Our Story
Our Story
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Our Story

Located in the northwest corner of Washington State, Whatcom County is Whatcom Land Trust’s workplace. From the peaks of the North Cascades to the shores of the Salish Sea, Whatcom County brims with an abundance of environmental and natural riches, including rivers, streams, lakes and wetlands; habitat for all five species of Pacific Salmon and many other fish and wildlife species; two federally recognized Native American Tribes; the shorelines, beaches and intertidal zone of the Salish Sea; and 100,000 acres of some of the most productive farmland in the nation, ranked as one of the top counties in the United States for berry and dairy production.

Our Story: Cascades to Chuckanuts
Cascades to Chuckanuts Photo by Alan Fritzberg

This workplace, including the Chuckanut Mountain Range straddling the border between Whatcom and Skagit Counties, is one of the last remaining largely undeveloped, diversely forested tracts of native forest lands. This roughly 350,00 acres is known as the “Cascades to Chuckanuts” or “C2C” range and its uniqueness and importance was highlighted in the January 2004 Cascades to Chuckanut Conservation Plan, prepared for the Whatcom Land Trust in partnership with the Skagit Land Trust and the North Cascades Corridor Project. Protecting lands and habitat within this corridor remains a priority for our actions.

Our Story: History

In March, 1983, nearly 50 people gathered in the basement of the Dutch Mothers Restaurant in downtown Lynden, Washington, an agricultural community in the heart of Whatcom County. Together, they learned about ways a land trust might preserve Whatcom County’s agricultural heritage. Having obtained 501 (C)(3) non-profit status, the first “official” board meeting of the Whatcom Land Trust met in November, 1984. Some of the people who were instrumental in the creation of the Whatcom Land Trust continue to donate their time and financial support as active participants in our work to this day. Present at the original meeting: Henry Bierlink, Bob Andersen, John Vander Hage, Henry Polinder, Denise Atwood, Sandy Palm, Hilda Bajema, Dave Syre, Shirley Van Zanten, Diane Miller, Cal Roper, Fred Colvin, Jim Wynstra, Sherm Polinder, Joe Elenbaas, Dan Noteboom, Bob Muenscher, and Ron Polinder. Board members recorded at the March, 1984, Executive Meeting included: Acting President Rand Jack, Herman Miller, Bob Muenscher, Henry Polinder, Jime Wynstra, and Hilda Bajema. Absent were Phyllis Graham, and John Vanderhage.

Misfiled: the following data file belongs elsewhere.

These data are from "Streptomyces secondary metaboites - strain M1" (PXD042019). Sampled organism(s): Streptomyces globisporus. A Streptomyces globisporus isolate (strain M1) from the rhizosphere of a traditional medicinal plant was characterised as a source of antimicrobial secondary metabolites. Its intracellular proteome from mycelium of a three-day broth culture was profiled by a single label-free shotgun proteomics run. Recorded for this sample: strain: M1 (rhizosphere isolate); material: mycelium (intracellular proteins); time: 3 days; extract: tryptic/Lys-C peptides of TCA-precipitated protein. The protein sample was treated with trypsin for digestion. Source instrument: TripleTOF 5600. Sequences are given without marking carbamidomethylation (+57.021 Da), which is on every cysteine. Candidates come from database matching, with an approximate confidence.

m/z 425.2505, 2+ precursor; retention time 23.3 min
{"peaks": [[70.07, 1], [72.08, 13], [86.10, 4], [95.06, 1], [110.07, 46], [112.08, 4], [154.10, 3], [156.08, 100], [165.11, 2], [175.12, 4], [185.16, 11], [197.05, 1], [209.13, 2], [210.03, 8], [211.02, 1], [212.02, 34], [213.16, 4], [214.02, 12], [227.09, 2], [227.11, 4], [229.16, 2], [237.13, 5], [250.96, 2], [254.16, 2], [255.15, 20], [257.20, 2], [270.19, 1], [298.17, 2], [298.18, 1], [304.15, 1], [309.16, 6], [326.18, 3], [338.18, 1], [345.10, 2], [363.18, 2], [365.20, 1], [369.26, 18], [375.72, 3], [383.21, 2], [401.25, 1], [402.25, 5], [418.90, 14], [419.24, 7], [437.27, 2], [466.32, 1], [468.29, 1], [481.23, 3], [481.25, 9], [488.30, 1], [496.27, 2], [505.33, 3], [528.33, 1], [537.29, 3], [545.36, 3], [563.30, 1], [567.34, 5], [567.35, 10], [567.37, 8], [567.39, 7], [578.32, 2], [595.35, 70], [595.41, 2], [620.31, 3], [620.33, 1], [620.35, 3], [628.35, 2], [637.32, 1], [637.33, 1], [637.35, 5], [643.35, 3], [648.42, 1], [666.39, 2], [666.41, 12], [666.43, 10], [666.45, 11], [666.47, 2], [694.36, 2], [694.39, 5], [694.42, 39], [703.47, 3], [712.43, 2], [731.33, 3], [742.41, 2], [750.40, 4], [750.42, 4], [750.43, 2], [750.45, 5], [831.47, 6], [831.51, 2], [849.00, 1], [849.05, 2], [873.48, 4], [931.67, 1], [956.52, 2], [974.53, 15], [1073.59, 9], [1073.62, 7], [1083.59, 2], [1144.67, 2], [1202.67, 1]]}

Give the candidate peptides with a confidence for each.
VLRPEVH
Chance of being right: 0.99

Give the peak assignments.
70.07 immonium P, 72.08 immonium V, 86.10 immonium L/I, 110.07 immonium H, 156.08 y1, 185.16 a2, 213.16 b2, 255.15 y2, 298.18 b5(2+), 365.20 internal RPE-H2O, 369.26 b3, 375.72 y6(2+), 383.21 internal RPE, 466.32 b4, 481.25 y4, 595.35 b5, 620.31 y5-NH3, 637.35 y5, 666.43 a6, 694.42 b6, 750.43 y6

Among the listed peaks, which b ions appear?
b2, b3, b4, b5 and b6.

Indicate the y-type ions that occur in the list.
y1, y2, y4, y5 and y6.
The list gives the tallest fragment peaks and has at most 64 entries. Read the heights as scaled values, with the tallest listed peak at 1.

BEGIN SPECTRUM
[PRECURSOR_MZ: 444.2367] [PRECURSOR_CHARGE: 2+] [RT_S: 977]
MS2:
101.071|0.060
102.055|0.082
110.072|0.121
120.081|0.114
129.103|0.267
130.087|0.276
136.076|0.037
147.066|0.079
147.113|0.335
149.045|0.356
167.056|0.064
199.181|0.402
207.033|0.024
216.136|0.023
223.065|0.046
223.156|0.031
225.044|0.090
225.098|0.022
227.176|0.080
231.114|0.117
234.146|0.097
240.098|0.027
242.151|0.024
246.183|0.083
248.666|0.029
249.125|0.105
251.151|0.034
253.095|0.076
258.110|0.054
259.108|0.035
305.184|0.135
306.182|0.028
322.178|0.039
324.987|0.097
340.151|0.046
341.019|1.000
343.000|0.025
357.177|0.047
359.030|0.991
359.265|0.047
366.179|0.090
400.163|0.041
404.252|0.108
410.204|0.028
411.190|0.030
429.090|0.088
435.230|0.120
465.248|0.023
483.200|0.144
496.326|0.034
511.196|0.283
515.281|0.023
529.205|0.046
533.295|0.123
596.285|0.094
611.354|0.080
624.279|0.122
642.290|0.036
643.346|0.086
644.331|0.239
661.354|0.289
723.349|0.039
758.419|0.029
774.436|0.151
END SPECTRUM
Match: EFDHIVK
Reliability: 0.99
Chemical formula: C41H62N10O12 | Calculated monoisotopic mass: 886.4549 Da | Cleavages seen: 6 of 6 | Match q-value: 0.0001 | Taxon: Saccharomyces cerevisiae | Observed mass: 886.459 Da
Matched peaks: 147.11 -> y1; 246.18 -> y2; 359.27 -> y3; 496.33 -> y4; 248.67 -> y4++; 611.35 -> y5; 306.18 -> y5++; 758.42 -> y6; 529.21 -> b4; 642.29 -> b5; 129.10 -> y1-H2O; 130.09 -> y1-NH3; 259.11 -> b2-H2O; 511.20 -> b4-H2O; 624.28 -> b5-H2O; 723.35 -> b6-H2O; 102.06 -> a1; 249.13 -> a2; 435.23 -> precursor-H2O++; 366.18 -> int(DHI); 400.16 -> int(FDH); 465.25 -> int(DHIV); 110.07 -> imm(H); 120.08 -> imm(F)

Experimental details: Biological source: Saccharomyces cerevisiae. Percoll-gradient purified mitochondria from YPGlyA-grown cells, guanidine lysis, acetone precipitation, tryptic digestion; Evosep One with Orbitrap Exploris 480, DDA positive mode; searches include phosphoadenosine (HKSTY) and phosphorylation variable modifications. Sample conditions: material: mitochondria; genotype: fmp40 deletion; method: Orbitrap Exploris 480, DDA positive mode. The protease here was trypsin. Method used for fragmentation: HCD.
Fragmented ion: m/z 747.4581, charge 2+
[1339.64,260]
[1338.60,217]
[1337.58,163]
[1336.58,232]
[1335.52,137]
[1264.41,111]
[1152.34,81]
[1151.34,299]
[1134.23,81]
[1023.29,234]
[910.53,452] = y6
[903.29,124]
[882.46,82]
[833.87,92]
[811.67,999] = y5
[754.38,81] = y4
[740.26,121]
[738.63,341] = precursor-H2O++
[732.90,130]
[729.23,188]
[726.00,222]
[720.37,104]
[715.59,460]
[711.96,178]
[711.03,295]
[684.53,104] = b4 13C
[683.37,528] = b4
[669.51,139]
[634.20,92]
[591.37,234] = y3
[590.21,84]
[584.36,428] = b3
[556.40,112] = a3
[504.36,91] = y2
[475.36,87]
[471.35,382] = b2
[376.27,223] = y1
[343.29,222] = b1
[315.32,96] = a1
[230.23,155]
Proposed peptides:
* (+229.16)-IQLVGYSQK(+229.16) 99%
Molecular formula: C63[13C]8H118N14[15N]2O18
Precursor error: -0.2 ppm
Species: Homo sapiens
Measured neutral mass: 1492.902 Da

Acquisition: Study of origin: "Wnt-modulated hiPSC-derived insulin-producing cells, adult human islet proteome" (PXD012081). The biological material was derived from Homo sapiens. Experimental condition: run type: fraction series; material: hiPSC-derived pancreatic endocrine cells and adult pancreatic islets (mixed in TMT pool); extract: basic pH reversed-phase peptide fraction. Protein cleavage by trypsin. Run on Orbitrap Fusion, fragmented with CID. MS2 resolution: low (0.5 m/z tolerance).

Today, Whatcom Land Trust works with our many partners: agencies, tribes, businesses, landowners and others to protect the nature of our home. And to support our long-range promise to the Whatcom County community that in 50 to 100 years the wild and special places here in our county will still exist, and the quality of life they represent will remain forever.

“Conservation for the community, by the community…”

These words appear on the sign at the Stimpson Family Nature Reserve. They summarize Whatcom Land Trust’s work, and our ongoing and special partnership with Whatcom County Parks and Recreation.

Using creative solutions, Whatcom Land Trust has worked collaboratively with timber companies, Native American tribes, conservation nonprofits, businesses, local, state and federal agencies, foundations, the City of Bellingham, Whatcom County, and individual donors and landowners who love their land to ensure that those natural resources that have sustained us in the past continue to enhance our quality of life.